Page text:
The report noted that the auditors held one-on-one meetings with 15 members of city boards and committees and learned that the committees "are not diverse, composed of the same people, and lack annual goals and objectives." The report said these groups are made up of mostly white, affluent members who are 65 and older.
"Many feel their voices are overlooked and they are not working to their full potential due to the lack of goals and diverse composition," the report stated.
Seventy-one people from the city's neighborhood associations responded to a Kenley Group survey for the audit. Of those 71 respondents, "46% agree the City consults with the same group of people (primarily wealthy, white and/or male groups) compared to 4% who agree the City consults with diverse community groups."
The report also noted that the majority of respondents from the neighborhood associations (58%) felt decision-makers within the city don't take action when residents bring forward issues of discrimination and exclusion.
The survey explored possible reasons for this poor engagement of diverse groups: 39% of neighborhood association respondents said city services like the library and recreation services catered to diverse cultures, while 26% said city communications were accessible to all residents and only 18% felt the city used different methods of communication to ensure diverse voices were heard.
Survey respondents offered a few solutions: Use more inclusive language, revamp the website, create opportunities to come together, respond to emails and voicemails, communicate even when there is not an issue, conduct frequent outreach and be more responsive.
Auditors also looked over 400 city documents including policies, reports, marketing material, website pages and meeting minutes, finding that none of these documents merited a five (based on the group's 1-5 grading scale for documents, with five as the best and one the worst) and only one document, the city's gender-pronoun policy, merited a four.
Most of the city's documents were graded a two or a one, except for the 117 community communications, which each received a three.
What will West Linn do next?
Though the Kenley Group's report offered little the city didn't already know about its diversity, it provided an honest look at the city's current state regarding diversity and how it can improve, according to Walters.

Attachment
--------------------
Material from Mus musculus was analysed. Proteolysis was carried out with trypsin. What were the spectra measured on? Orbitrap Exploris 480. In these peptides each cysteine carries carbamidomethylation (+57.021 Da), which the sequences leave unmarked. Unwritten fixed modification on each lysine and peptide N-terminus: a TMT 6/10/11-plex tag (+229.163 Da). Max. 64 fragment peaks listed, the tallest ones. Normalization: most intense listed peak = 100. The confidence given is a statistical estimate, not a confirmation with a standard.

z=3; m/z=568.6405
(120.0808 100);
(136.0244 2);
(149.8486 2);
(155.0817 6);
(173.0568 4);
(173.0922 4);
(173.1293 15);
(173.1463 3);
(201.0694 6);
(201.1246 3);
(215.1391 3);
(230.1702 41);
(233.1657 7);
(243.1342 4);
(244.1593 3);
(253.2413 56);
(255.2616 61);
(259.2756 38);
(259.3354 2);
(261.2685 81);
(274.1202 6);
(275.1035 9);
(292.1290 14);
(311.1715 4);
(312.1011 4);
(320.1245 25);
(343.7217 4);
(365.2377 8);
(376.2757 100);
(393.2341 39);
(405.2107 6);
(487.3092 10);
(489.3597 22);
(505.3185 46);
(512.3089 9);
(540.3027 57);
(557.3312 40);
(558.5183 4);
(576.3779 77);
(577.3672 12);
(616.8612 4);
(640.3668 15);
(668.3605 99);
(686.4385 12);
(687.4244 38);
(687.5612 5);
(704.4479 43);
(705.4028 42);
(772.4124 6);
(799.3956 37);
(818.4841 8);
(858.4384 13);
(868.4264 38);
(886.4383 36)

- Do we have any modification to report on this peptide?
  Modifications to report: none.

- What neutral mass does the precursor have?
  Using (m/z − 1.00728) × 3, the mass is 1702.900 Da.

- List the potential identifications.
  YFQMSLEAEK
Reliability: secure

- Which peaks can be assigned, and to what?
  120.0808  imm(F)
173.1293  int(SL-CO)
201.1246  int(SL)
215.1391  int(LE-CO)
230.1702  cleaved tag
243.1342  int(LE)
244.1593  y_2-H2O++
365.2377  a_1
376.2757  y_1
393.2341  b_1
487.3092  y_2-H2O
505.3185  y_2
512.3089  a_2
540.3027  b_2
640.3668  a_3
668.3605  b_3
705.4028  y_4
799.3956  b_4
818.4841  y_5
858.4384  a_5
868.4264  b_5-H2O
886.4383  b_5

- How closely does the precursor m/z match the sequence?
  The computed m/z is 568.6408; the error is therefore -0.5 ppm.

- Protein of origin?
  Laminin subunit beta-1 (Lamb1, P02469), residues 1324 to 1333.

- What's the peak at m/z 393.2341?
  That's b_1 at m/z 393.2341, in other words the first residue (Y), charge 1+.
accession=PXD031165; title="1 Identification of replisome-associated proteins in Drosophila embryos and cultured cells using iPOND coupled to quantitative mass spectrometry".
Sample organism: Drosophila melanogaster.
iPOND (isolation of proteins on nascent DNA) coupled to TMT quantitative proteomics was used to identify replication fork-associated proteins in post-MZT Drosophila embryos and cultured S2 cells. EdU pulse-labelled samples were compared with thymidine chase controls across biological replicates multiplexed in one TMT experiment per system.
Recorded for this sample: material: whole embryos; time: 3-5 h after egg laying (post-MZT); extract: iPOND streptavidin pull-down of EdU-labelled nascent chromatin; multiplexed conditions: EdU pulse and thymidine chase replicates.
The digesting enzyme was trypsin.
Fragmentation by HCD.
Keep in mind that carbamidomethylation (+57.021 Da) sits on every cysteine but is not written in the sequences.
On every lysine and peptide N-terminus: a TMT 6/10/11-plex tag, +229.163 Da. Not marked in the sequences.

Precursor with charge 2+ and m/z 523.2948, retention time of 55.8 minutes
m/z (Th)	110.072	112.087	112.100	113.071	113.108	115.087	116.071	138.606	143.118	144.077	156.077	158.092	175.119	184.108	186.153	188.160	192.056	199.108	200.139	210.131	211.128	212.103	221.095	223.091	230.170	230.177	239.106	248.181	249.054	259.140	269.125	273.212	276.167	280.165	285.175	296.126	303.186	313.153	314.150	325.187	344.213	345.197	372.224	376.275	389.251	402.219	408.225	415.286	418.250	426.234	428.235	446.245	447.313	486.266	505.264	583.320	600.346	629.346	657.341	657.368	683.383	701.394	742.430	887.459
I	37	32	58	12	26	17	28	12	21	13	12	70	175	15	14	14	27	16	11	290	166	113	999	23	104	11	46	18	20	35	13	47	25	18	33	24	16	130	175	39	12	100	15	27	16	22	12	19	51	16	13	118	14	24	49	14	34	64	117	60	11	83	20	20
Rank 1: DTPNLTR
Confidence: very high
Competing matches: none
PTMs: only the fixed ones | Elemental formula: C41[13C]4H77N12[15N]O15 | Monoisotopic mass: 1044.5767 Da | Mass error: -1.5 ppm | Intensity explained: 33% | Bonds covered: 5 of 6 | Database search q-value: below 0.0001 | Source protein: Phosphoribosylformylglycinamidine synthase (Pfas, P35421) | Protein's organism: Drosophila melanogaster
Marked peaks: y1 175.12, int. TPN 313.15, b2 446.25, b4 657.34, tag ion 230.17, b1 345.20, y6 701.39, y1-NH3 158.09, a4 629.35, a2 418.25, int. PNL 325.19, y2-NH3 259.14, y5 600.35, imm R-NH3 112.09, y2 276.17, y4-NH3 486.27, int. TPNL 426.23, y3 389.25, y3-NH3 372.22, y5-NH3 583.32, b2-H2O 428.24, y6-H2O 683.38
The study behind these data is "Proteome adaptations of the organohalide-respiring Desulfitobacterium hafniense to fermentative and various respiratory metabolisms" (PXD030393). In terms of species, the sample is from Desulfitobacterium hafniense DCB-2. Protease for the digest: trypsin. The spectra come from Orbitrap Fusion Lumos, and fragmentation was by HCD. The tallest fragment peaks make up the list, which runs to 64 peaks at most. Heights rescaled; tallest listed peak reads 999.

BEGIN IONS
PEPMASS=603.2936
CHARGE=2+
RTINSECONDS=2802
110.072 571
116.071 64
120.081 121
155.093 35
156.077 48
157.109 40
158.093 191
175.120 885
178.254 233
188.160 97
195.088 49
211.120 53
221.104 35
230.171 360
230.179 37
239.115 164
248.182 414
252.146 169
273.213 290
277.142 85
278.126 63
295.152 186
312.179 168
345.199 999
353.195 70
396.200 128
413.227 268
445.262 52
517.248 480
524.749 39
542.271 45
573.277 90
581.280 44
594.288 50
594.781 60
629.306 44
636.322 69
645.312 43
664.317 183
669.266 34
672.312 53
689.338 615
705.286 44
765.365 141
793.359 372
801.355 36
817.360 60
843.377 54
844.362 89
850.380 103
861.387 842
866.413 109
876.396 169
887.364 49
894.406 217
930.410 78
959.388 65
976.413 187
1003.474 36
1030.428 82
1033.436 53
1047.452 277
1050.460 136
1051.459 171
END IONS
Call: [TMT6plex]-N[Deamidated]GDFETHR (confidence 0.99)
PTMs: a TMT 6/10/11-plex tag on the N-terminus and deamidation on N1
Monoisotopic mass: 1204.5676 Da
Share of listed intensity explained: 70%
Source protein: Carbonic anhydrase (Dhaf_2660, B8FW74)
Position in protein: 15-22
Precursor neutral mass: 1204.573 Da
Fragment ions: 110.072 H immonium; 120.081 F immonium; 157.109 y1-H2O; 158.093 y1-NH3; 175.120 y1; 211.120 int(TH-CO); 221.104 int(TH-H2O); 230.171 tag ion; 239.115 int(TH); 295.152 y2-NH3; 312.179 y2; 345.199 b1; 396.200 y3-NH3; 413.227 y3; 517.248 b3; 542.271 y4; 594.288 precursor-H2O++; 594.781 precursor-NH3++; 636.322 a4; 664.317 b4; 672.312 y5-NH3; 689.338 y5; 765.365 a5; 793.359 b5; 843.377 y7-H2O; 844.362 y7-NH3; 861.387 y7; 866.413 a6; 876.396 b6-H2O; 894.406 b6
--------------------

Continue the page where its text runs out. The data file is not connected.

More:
One of Walters' takeaways from the report was that West Linn is more diverse than many people believe. According to U.S. Census numbers in the report, 13% of West Linn residents speak a language other than English at home.
"We need to stop thinking that we're not diverse, and we need to start doing the work of being more inclusive and equitable and embracing that we are diverse and celebrating it," Walters said.
Armed with data from the audit, city officials are now looking at how to make West Linn more diverse, inclusive and equitable.
One of the first things Walters mentioned on the path to doing that was creating a DEI committee composed of diverse citizens who can advise the City Council on various DEI-related issues.
"I'm hopeful that by the end of the year we will have in place a very diverse group of people that can help us with this work and give us advice and be willing to say, 'Hey, make sure you're looking through the equity lens when you're making these decisions,'" Walters said.
Walters also mentioned a desire for more celebrations of cultural diversity. She said next year she'd like to have a Pride Parade and an event to celebrate Juneteenth.
Walters also mentioned that West Linn needs an "equity plan."
Walters, Library Director Doug Erickson and other city officials have started brainstorming ideas to move this DEI work forward. One of their ideas is creating another community survey based on the Kenley Group findings and asking community groups like faith-based organizations, civic groups, youth sports organizations, diverse groups at West Linn High School like the Gay-Straight Alliance and culturally and socially conscious groups in the community to respond.
From this survey, the city potentially could find partners for its next steps and members of the DEI advisory group.
Erickson and Walters also have considered ways to promote diversity and inclusion among staff, like sending employees to DEI professional training and asking staff what they believe the city's DEI goals should be.
Gabrielatos said he recently met with department heads at city hall and discussed creating a staff team to examine long-term DEI issues at city hall.
He also noted that as the city dealt with various natural disasters over the past year, it hasn't progressed as far with the DEI work as he'd have liked.
"I don't want this work to get lost and I've asked the team to set aside time in their schedules to do the deep dive that this work requires," he said.